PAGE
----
I'm the author of this paper.

I’ve avoided engaging in forum discussions, but Aaronji’s comments caught my eye, and I couldn’t help but respond.

- Full data, analysis methods, source code etc are available at

https://code.soundsoftware.ac.uk/projects/hi-res-meta-analysis . I encourage anyone who is interested to perform their own analysis, and I will happily answer any questions. I expect that others may be more rigorous, or may uncover other interesting information that I overlooked. I’ll also try to answer any comments posted on the paper’s forum at

https://secure.aes.org/forum/pubs/journal/?ID=591 - I consulted with statisticians and meta-analysis experts at various stages throughout the preparation of the paper. I would have liked a co-author with expertise in those areas, but the people I asked were unavailable.

- The Appendix was not included in the original submission, but was requested by one of the reviewers. I believe this request was correct, since the readers of the AES journal, including those who frequently apply statistical techniques to their data, are generally not familiar with meta-analysis and the techniques applied in that field.

- I’m aware of the importance of homogeneity, and the heterogeneity issues here are more serious than those that would typically be found in medical research, and a world apart from formal clinical trials. However, meta-analysis has been successfully applied to social and behavioural science research with far more heterogeneity problems than those seen here. Anyway, this is a judgement call. So the approach I took was to use all possible studies (for which I could do inverse variance analysis), and then do sensitivity or subgroup analysis on more homogeneous subsets of the data.

- bias. This made me laugh at first since in relation to this paper I’ve been accused of bias from all sides. Before beginning the study, I did not have a strong opinion either way as to whether differences could be perceived. But I could easily be fooling myself. So I committed to publishing all results, regardless of outcome. And again, I included all possible studies, even if I thought they were problematic, then did further analysis looking at alternative choices. I also decided that any choices regarding analysis or transformation of data would be made a priori, regardless of the result of that choice. However, I wrote the paper once all the analysis had been done, and so my writing style may reflect my knowledge of the conclusions.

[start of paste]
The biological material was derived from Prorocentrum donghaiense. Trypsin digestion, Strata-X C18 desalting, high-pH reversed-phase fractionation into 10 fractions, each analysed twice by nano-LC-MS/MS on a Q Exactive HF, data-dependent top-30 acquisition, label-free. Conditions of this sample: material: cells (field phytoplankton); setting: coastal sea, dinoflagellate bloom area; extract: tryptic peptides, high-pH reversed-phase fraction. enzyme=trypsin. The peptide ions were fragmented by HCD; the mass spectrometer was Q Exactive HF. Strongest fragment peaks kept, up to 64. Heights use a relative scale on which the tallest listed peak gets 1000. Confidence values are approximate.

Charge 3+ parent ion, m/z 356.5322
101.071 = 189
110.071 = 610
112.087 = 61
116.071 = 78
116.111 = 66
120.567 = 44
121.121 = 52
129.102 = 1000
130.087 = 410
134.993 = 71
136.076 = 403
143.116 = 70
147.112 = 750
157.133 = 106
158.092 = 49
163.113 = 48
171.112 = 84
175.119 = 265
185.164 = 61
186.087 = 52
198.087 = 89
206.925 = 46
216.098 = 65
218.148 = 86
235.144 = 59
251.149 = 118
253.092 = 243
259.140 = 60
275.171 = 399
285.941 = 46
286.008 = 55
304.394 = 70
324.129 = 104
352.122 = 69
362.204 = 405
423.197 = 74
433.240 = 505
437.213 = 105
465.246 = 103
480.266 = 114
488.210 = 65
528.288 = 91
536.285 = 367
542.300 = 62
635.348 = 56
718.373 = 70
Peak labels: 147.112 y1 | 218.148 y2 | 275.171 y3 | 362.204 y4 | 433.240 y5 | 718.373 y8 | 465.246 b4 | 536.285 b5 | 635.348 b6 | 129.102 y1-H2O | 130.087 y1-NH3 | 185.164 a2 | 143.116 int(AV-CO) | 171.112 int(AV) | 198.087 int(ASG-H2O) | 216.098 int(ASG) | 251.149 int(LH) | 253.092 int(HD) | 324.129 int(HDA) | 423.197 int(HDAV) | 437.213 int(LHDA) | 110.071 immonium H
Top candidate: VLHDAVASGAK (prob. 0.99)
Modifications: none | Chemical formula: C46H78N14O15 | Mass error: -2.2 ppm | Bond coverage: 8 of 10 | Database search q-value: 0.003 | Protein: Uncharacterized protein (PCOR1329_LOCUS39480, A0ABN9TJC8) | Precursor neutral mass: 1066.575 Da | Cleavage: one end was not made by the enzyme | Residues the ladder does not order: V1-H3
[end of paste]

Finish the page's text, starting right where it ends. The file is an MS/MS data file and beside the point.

- I agree that the work would have been improved by using an approach specific to binomial distributions. However, for much of the analysis, the normal approximation is justified. As for independence in the binomial test, under the null hypothesis every randomised trial would be uncorrelated, regardless of whether they involved the same participant or same study (think guessing a truly random coin toss). I also agree that the aggregate binomial test is not appropriate for meta-analysis. It was included only for completeness along with the binomial values for the individual studies in Section 2, and not used as part of the meta-analysis in Section 3.

- For King 2012 (the ‘closer to live’ study), it could have been either excluded it completely, treated higher preference rating as discrimination (which is fraught with issues) or treated closer to live as successful discrimination. Since the live feed was provided as a reference stimulus, similar to many other multistimulus evaluation studies, and the intention of the 192 kHz feed was to be ‘closer to live’ even if not perceived, this seemed a logical approach. Again, this decision was made a priori, in an attempt to minimize any of my own biases influencing the outcome.

- The studies were mainly from the audio engineering discipline and had a strong tendency to expressing and considering results (effect sizes) as means rather than proportions, and expressing probabilities as percentages. This is reflected in the paper, though better editing on my part would have resulted in more consistency with the notation of p values. I could have also performed sensitivity analysis where results were considered as odds ratios. But at some point, one has to stop looking at every variation and just submit the paper.

- The structure of the paper is in-line with the structure of most engineering papers (including IEEE). As such, it looks very different from the structure of papers in medical journals and other places where a lot of meta-analysis is published.

- The standard explanation for the publication bias problem was mentioned several times. The beginning of Section 3.6 first presents it. Figure 3 shows that the apparent evidence of publication bias from the funnel plot mostly goes away when subgrouping is applied. However, it then goes on to state "publication bias may still be a factor" and in Conclusion, "still a potential for reporting bias. That is, smaller studies that did not show an ability to discriminate high resolution content may not have been published."